I cut the notch in the front of the tree, getting used to Todd's big chainsaw and using heightened awareness to watch for any movement or sounds coming from the tree. After that, I went around to the back of the tree and cut from the back- opposite and parallel to the notch in the front. The saw was heavy and difficult for me to maneuver. Halfway through the process I almost stopped and asked Todd to take over because I had fear pulsing through my veins and sweat pouring from me. I was scared of the mass of the tree and the force with which it would fall. As soon as it started moving, I stepped back and watched it fall.
The sound was tremendous. It fell slowly, cracking loudly many times and finally crashing to the earth with the force of an army of grown male sasquatch. My eyes popped out and looked at the tree, then Todd and I finally said, "Holy shit." The placement of the drop was perfect, and I have my mentor and Jesus himself to thank for that. Not a leaf of the nearby hickory was touched. The only thing that was imperfect was that the base of the old boy walnut split pretty significantly for 6-ish feet- but I am hoping Carl (the sawmill man) can cut boards anyways from that section.
It was a big day for me. 10 years ago- hell, 5 years ago- hell, one year ago, I would have never imagined myself lumberjacking. Seriously. When did this happen? I was visiting with Susie and Todd and G.C. in G.C.'s tree-top shanty in the woods this evening and we were talking about me cutting down the big tree. All the clearing and cutting down of trees and brush burning is such a destructive phase of the house building and farm starting process. I could not do this forever- it is difficult emotionally and physically to cut down trees and thereby disturb (or arguably destroy) the section of forest I am working in. But on some level, it is deeply satisfying to be involved in a process where I am required to take full responsibility for all that goes in to building a home and living somewhere. The project is schooling me about what it means to live as a human the way we do here in these parts, and I am accountable for all the decisions the dictate what is done to and for the land here in this spot I am calling my own. It seems like stepping deeper into human-ness than I have been before.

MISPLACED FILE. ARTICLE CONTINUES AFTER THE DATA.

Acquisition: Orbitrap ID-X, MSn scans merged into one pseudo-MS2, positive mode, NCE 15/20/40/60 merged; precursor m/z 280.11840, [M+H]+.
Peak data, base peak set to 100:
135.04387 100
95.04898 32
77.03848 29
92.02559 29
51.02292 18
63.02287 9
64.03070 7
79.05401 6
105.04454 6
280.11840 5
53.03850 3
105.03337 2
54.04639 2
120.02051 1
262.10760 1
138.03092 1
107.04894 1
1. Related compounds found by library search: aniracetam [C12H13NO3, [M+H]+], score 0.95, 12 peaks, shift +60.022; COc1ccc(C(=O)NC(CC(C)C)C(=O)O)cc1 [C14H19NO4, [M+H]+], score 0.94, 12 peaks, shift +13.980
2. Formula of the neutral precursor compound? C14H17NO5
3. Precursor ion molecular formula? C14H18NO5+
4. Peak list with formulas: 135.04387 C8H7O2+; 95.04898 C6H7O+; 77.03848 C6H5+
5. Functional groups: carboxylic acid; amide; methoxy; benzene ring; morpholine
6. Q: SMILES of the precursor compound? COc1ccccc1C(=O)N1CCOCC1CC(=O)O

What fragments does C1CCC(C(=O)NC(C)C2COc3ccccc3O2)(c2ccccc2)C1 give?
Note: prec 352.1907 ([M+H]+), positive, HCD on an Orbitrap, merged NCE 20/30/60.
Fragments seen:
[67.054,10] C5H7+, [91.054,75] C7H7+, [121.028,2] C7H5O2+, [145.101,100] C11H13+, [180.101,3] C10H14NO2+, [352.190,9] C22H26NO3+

For the record, I counted 38 rings in the cut tree. And that doesn't include the center where the bad split occurred. I am guessing the tree was close to 50 years old. Next time I go out there, I will cut the logs and get a clean cut and will be able to count all the rings. My mentor taught me that it is polite and respectful to abstain from using chainsaws and other motorized tools on Sundays- so I listen to him and didn't do it today. After all, he is a kick ass mentor...

Sunday, August 8, 2010

Slash and Burn Operation?

I think what I am doing borderlines a practice of what is called slash and burn. We are cutting down trees (selectively), burning the tops and branches, stacking some for future firewood, and preparing some to be milled into wood for my house. So, yes, there is some slashing, and yes, there is a bit of burning. So therefore my work buddy Paul can call my operation a slash and burn and not be incorrect. However, the definition in my dictionary (which is Random House Webster's College Dictionary) is: 1. of or noting a method of agriculture in the tropics in which vegetation is felled and burned, the land is cropped for a few years, then the forest is allowed to reinvade. 2. unnecessarily destructive or extreme.

I could argue that my operation is not really a slash and burn because a) it is not occurring in the tropics, b) while the cleared land will be used for agriculture, the forest will not be allowed to reinvade in a few years (depending on what is consided a few), and c) I do not consider the clearing unnecessarily destructive or extreme (although that is subject to opinion.)

Enough of semantics, let's get on to the good stuff. Assuming you the reader agrees with me in that my clearing work is not unnecessarily destructive or extreme, and that I am making "progress" in selectively clearing a site where I can live and raise food, this past weekend was another good push in the project. Friday I had Zoe and PJ helping me clean up from the last big wave of work. We moved and re-stacked some firewood, cleared debris from some of the trees that were felled last time, burned a bunch of brush, cut a couple of small trees down and cleared them out of the site, and then relaxed to shoot the breeze, laugh a lot, and shoot upside down plastic plant pots with my Mossberg 20 gauge (single shot pump action shotgun.) It was a fun, hot, long, hard and productive day. Thanks Zoe and PJ!